HYSTEROSCOPY

A hysteroscope is a telescope-like device that is inserted into the uterus via the vagina and cervix to visualise the endometrial (uterine) and endocervical (neck of the womb) cavity. The hysteroscope transmits the image of your uterus onto a screen.

HYSTEROSCOPY OVERVIEW

The development of hysteroscopy has provided a ‘minimally invasive’ approach to common gynaecological problems such as abnormal uterine bleeding.

  • Better clinician training, improved technologies, smaller diameter hysteroscopes and increased emphasis on office-based procedures have led to a widespread use of this important technology.

A hysteroscope is a telescope-like device that is inserted into the uterus via the vagina and cervix to visualise the endometrial (uterine) and endocervical (neck of the womb) cavity. The hysteroscope transmits the image of your uterus onto a screen.

Hysteroscopy can be performed for diagnostic or therapeutic (treatment) indications. Other instruments are used along with the hysteroscope for treatment.

INDICATIONS FOR HYSTEROSCOPY

Hysteroscopy is performed for the evaluation or treatment of the endometrial and/or endocervical canal in women with:

  • Abnormal premenopausal or postmenopausal uterine bleeding from a variety of causes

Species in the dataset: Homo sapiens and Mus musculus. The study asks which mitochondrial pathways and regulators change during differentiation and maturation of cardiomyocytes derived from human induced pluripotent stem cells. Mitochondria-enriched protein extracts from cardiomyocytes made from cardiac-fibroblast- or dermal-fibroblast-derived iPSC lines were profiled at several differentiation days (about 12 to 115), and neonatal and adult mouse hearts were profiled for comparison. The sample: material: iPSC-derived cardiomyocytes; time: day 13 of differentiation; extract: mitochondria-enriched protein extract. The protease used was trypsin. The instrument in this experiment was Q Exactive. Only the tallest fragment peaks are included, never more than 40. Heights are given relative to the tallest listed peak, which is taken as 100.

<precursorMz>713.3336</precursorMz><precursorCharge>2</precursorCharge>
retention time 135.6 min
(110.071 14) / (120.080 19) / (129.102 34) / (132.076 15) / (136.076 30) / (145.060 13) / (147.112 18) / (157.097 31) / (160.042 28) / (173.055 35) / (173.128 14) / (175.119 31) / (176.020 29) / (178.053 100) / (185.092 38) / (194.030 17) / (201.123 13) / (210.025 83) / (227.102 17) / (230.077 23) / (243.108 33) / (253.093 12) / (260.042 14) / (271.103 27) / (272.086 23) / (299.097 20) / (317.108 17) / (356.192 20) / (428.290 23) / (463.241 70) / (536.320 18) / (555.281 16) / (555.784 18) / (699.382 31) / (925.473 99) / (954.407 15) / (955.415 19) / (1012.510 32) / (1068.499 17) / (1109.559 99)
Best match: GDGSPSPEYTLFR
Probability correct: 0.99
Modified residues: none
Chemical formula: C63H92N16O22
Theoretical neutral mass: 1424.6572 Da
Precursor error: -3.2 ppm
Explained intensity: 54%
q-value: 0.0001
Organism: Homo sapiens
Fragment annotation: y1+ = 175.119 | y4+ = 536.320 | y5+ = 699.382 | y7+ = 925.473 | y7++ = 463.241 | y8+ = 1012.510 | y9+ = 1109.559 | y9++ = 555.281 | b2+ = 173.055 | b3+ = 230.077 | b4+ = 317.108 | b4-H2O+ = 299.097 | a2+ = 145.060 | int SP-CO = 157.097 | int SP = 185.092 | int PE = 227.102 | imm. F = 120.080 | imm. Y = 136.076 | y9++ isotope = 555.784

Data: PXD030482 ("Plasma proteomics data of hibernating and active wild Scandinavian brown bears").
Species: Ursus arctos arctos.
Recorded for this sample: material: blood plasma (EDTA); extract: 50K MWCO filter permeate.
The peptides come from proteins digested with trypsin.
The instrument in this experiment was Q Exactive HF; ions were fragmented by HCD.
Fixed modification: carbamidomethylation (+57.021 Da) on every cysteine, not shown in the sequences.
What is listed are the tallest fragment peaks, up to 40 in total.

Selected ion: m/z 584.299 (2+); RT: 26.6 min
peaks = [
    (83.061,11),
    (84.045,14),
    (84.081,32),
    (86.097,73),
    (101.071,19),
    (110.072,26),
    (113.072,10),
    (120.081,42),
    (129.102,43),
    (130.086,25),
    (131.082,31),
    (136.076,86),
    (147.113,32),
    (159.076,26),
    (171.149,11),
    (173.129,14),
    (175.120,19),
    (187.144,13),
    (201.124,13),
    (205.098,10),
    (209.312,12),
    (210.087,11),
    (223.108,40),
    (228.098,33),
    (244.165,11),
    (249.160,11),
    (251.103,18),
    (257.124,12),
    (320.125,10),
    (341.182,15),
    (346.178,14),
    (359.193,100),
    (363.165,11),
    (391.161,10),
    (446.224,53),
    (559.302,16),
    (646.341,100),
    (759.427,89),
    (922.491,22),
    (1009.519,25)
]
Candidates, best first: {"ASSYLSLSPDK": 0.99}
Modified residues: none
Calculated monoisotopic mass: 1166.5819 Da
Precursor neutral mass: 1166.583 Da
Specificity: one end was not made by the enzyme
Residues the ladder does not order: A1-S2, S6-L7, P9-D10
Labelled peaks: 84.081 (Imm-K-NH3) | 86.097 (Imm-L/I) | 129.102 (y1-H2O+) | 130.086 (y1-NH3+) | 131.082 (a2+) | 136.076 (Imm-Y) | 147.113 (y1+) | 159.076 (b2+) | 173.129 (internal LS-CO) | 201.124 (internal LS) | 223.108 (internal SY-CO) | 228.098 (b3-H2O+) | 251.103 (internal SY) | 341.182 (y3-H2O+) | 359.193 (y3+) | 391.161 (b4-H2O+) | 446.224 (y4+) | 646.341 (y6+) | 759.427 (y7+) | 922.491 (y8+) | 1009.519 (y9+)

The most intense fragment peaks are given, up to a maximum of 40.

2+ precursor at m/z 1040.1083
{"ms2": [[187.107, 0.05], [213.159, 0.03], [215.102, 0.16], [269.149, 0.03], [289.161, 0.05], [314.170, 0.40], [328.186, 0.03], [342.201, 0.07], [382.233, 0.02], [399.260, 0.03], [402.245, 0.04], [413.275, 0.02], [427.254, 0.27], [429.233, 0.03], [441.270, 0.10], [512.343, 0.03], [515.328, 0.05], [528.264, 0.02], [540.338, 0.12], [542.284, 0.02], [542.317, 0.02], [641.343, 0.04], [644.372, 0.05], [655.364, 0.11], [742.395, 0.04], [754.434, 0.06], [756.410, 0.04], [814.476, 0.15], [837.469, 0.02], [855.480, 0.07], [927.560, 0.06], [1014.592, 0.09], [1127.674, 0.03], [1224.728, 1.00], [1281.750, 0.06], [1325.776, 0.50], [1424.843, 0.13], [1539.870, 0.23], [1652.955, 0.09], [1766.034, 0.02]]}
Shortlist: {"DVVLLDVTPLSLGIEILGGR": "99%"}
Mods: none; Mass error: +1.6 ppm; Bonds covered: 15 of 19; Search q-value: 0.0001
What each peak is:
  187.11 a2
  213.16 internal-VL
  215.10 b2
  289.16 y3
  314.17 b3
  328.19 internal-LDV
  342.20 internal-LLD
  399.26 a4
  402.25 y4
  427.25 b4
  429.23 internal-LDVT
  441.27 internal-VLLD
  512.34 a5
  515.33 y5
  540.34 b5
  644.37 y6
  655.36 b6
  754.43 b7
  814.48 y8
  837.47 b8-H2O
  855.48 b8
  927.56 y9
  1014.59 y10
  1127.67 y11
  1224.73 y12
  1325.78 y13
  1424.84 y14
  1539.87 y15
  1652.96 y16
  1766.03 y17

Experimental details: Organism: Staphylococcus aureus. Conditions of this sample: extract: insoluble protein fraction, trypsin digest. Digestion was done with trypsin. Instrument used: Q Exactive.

• Subfertility, including intrauterine adhesions/scar tissue (Asherman syndrome)
  • Removal of foreign bodies e.g. intrauterine device
  • Congenital uterine anomalies (abnormalities in the embryological formation of the womb)
  • Concerns/observations on pelvic ultrasound scan or other imaging CT/MRI.

WHAT ARE THE RISKS OF HYSTEROSCOPY?

Hysteroscopy is generally a very safe procedure. However, there is a small risk of problems/complications:

  • Bleeding – this is usually light and no intervention is required. Rarely, additional procedures may be required to stop or manage the bleeding.
  • Postoperative infection – usually prevented by a ‘one-off’ dose of prophylactic antibiotics at the time of surgery or treated with a course of antibiotics after the procedure.
  • Excess fluid may build up in your system.
  • The uterus or cervix can be punctured (perforation) by the hysteroscope or other instruments. Usually no intervention is required and there are no future adverse effects.
    • In most studies, hysteroscopy is complicated by confirmed uterine perforation in approximately 1 percent of operative hysteroscopies. There are fewer perforations during diagnostic hysteroscopy.
    • Rarely, if there is significant bleeding or concern about injury to other organs e.g. bowel, further procedures such as laparoscopy (telescope in the abdomen) or laparotomy (larger incision in the abdomen) may be necessary.

HOW IS HYSTEROSCOPY PERFORMED AND WHAT CAN I EXPECT AFTERWARDS?

These important aspects are discussed in the patient information leaflet below, titled Hysteroscopy.

Patient Information (PDFs)

DECIDING ON THE BEST TREATMENT OPTION CAN SOMETIMES BE CHALLENGING. YOUR SYMPTOMS AND INDIVIDUAL CIRCUMSTANCES SHOULD FORM THE BASIS OF ANY DECISION-MAKING. A SPECIALIST GYNAECOLOGIST CAN HELP GUIDE YOU THROUGH THIS PROCESS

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COVID-19 UPDATE:
Outpatient clinics are currently closed. During this time Mr de Rosnay will be offering pre-booked telephone or video consultations.   For further information, please contact his Medical PA.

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